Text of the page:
Crosby, Stills & Nash, Fleet Pavilion, Boston, USA
Rolling back the years
Friday 30 July 2004
The Fleet Pavilion is a sleek, tented outdoor auditorium overlooking Boston harbour. Like the Millennium Dome, but useful. And actually functioning as a venue. And easy to reach - except, it appears, for our driver, who mistakenly takes us to the Fleet Center, a ghastly concrete sports box being readied for the coming week's rash of Democratic Party fever.
This isn't an isolated political outbreak, of course: Massachusetts is the presidential hopeful John Kerry's seat, with an illustrious history of rebellious liberalism. So Graham Nash may be shrewdly assessing his audience's political leanings when he opens tonight's show with the cheery but pointed greeting: "How'd you like living under martial law?" That wouldn't play well in the Midwest, but here it's greeted with whoops of assent.
It is some indictment of the neutered state of American pop that, even now, Crosby, Stills & Nash remain rock's most vociferous critics of the Bush administration. Them and Linda Ronstadt - a reminder that, despite its indulgent hedonism, the California cokehead-cowboy generation of the early Seventies has retained a sharp political attitude. Tonight, as CSN work through a set liberally sprinkled with peacenik broadsides such as "Military Madness" and "Wooden Ships", and freshly minted protest anthems such as "Don't Dig Here" and "They Want It All", it is clear that their political engagement is a constant thread running through the group's entire career.
The latter song, a punchy number demanding that Enron executives be called to account and confronted by their victims "face to face", receives a standing ovation - a remarkable reception for a song that the audience has never heard before. "The way I see it," quips the rotund, beaming David Crosby as the applause subsides, "if they can bust me, they can bust 'them'!" The middle-aged lady behind me utters an ear-splitting whoop in response, the kind of thing you'd expect from some student jock, not a matronly mum on a rare night out - and she's far from alone in her exuberance, as singalong anthems such as "Love the One You're With" and "For What It's Worth" bring the crowd regularly to its feet.
At one point, a lady alongside me hands me her mobile phone with a request to call her sister Nancy in Pittsburgh, who is 51 today and has asked her sibling to find her a man at tonight's show, as a present. I'm not sure whether to be flattered or insulted. It's different from the Simon & Garfunkel show I attended the week before in Manchester: sure, there are similarly pristine harmonies, and a similarly fiftysomething audience revisiting similarly sunny memories, but the whooping here is in stark contrast to the polite enthusiasm of the British. It's abundantly clear that, for women of a certain age, at least, the three singers have lost little of their outlaw appeal.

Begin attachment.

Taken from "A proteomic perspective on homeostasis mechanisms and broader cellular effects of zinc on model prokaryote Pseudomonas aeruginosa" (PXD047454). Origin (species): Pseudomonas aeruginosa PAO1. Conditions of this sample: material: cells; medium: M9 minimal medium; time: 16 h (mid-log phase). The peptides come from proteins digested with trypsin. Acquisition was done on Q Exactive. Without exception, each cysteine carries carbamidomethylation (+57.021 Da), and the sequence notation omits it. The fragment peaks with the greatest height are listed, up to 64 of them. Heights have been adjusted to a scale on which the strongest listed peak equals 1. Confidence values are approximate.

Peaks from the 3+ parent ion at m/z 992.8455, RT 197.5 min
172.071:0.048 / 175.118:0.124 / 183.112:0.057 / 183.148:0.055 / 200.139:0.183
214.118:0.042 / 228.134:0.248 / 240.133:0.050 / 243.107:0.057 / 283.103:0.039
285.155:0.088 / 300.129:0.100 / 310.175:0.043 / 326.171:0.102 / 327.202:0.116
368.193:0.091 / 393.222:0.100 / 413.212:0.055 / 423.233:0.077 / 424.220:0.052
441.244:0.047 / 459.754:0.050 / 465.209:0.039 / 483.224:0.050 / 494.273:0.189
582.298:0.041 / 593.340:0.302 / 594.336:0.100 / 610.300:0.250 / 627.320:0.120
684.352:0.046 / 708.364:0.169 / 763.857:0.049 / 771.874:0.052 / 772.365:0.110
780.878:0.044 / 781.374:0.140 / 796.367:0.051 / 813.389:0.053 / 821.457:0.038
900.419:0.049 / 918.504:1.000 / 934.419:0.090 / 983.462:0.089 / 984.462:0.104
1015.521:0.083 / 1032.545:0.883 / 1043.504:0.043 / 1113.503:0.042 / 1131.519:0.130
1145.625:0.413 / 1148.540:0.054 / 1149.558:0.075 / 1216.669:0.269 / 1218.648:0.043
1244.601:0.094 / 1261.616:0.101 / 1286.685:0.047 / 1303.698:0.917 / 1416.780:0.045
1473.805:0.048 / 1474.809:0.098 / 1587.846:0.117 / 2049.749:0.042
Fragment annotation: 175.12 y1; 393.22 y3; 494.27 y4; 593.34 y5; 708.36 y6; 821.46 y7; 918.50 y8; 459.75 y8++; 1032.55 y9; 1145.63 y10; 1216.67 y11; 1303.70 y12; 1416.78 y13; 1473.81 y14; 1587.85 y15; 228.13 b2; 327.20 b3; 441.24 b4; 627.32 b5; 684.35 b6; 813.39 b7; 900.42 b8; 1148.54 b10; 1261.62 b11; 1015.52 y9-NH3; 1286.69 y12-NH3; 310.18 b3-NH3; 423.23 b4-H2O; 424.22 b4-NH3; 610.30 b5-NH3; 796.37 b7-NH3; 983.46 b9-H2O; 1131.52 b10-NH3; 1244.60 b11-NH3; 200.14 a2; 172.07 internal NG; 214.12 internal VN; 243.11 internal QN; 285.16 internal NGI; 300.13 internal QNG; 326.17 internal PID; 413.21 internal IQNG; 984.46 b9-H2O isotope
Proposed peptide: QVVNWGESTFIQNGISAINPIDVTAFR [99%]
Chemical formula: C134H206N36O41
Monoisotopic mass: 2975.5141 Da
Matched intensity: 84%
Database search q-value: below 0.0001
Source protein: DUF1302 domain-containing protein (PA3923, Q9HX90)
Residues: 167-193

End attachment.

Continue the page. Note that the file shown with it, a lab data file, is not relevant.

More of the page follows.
The objects of this riotous acclaim are hardly chiselled Adonises, either. Graham Nash is pretty well preserved, but Crosby and Steve Stills are both stout fellows these days, the latter lurching awkwardly about in his Hawaiian shirt as he wrings out another lead guitar break. But the years roll back as the trio cruise through "Carry On", "Déjà Vu", "Marrakesh Express", "Woodstock", and Crosby's freak-flag clarion "Almost Cut My Hair". And despite the frequent splits that have punctuated the supergroup's 35-year career, there's an evident mutual affection that keeps getting them back together, a spirit perhaps best reflected in the chorus of Stills's "Helplessly Hoping": "They are one person, they are too alone, they are three together, they are for each other."
Game of Thrones
Arts & Ents blogs
- 1 Huawei Mate S and Huawei Watch: new products take on iPhone 6 Plus and Apple Watch
- 2 More than 11,000 Icelanders offer to house Syrian refugees to help European crisis
- 3 If these extraordinarily powerful images of a dead Syrian child washed up on a beach don’t change Europe’s attitude to refugees, what will?
- 4 Senior British politicians tell David Cameron: When dead children are being washed up on beaches, it's time to act
- 5 Make your voice heard: Sign The Independent's petition to welcome refugees
The real reason Eddie Redmayne was cast as a trans woman in The Danish Girl
JK Rowling announces Harry Potter's son is starting at Hogwarts
Idris Elba is ‘too street’ to play 007, says James Bond author
Photographer fights ginger discrimination with vivid portraits of redheads
Akram Khan: Choreographer says dance is 'as important as maths and being a doctor'
Climate change: 2015 will be the hottest year on record 'by a mile', experts say
Senior British politicians tell David Cameron: When dead children are being washed up on beaches, it's time to act
Jeremy Corbyn calls Osama bin Laden's killing a 'tragedy' - but was it taken out of context?
If these extraordinarily powerful images of a dead Syrian child washed up on a beach don’t change Europe’s attitude to refugees, what will?
If you're not already angry about the refugee crisis, here's a history lesson to remind you why you really should be
Theresa May says migrants should be banned from entering the UK unless they have jobs lined up